Posts by Backdrifter

    I'm reviving this 4 years to the day since it was last active. I've seen plenty of theatre since then but always forget to post about it here.


    So far this year I've seen a 'scratch' session at Eden Court, my local arts centre in Inverness, with two works-in-progress performed followed by discussion.


    First 'proper' play of the year was Two Sisters by David Grieg, at Edinburgh Lyceum, in fact a first visit there for me. It was a drama about the two sisters reaching turning points in their lives, in the setting of a Fife caravan park where they had childhood holidays. A chorus of teenagers open the play and lurk in the background throughout, having asked the audience for some key childhood memories and incorporated these into the script as it's played, meaning no two performances are the same.


    Next I saw my first ever theatre screening, part of the NT Live series in which a stage performance is screened in cinemas. I've previously avoided them as the idea didn't appeal, but this first go was very good. It was The Motive & The Cue, by Jack Thorne, about John Gielgud directing Richard Burton in a stage production of Hamlet in 1964. It was very absorbing and had great performances from Mark Gatiss and Johnny Flynn as the two leads, and Tuppence Middleton as Elizabeth Taylor. It was well filmed with multiple camera angles and dispelled my reluctance about such stage screenings.


    Back to Eden Court for Houdini's Greatest Escape, a very entertaining comedy crime drama by the New Old Friends company. It features the illusionist on tour in England and becoming caught up in a murder for which he's framed. It incorporated his campaign of exposing fraudulent medium acts (which I hadn't known about) and ended with an impressive escapology routine.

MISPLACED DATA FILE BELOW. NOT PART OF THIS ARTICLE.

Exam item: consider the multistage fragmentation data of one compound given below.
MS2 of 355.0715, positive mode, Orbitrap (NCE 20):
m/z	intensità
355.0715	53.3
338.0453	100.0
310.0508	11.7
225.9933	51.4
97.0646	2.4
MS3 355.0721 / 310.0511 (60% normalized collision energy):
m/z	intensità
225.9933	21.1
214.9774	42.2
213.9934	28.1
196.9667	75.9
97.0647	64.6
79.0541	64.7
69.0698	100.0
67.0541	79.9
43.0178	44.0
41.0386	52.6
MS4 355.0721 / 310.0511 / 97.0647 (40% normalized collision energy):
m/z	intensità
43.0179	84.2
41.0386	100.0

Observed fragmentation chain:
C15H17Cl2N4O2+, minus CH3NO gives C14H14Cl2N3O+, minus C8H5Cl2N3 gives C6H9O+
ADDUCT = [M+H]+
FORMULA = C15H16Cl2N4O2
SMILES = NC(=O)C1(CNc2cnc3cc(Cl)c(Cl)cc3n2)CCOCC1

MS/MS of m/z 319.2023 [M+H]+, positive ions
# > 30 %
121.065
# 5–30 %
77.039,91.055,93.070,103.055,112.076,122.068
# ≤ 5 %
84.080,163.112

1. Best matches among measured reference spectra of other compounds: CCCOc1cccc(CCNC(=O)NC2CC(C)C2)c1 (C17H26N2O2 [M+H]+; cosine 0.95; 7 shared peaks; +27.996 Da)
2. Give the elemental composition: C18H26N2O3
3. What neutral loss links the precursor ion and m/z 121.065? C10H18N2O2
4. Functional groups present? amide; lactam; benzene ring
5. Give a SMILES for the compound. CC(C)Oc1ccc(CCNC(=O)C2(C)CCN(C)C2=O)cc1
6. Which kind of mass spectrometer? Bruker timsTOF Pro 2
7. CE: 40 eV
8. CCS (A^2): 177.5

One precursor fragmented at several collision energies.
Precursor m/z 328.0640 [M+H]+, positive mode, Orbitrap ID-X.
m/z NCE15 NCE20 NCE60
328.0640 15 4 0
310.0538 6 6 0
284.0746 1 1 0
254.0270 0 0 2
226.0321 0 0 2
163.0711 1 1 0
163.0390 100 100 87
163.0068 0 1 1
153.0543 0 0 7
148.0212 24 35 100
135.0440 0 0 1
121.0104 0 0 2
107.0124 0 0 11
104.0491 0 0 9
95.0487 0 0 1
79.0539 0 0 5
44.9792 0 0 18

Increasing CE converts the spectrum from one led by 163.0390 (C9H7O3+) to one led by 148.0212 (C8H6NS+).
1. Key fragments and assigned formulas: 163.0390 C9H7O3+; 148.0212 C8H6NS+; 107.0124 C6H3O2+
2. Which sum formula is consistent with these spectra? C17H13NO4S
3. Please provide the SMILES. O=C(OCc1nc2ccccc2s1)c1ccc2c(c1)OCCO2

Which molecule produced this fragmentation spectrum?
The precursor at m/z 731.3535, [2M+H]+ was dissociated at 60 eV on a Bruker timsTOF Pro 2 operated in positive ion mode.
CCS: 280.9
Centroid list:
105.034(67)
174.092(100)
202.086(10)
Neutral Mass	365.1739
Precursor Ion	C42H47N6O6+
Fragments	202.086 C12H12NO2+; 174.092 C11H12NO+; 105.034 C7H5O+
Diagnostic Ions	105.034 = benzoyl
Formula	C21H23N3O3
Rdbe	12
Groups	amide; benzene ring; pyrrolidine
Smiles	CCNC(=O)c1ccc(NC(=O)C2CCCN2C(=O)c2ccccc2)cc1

On a London visit I then saw A Mirror, by Sam Holcroft at the Trafalgar Theatre, a political drama starring Johnny Lee Miller. It's presented as though it's a wedding, but we learn that this is a cover for a performance of a play that's banned in the totalitarian state which is the setting for the play within the play within the wedding. There's then a further unexpected twist at the end.


    Next up was Nye, by Tim Price, at the National Theatre. It depicts Aneurin Bevin's battle to establish the UK's National Health Service and the resistance he faced.


    I then saw my second stage screening, Vanya. It's an adaptation of Chekhov's Uncle Vanya, given a modern-day anglicized setting and performed solo by Andrew Scott who plays all the characters. While it didn't entirely work for me, he was impressive in a very demanding production.

    Since the above I've been to see:


    Monster - Japanese film about an incident at a school, told from the perspective of the schoolboy and teacher involved, and the boy's mother.


    Back To Black - biopic about Amy Winehouse. I'm not a fan of her work but enjoyed the film and Marisa Abela's performance in a difficult role.


    Eno - the self-generative documentary film about Brian Eno, no two screenings of which will be the same, which I talked about in this thread. It was very interesting in terms of the subject matter but also in context of the nature of the film. I want to see it again to see how different it'll be.


    Late Night With The Devil - horror drama presented as though it's recovered footage of a 1970s US talk show trying to revive its ratings by having a sensationalistic interview with a parapsychologist and a teenage girl she's caring for, who was rescued from a satanic cult. Unpleasant things happen.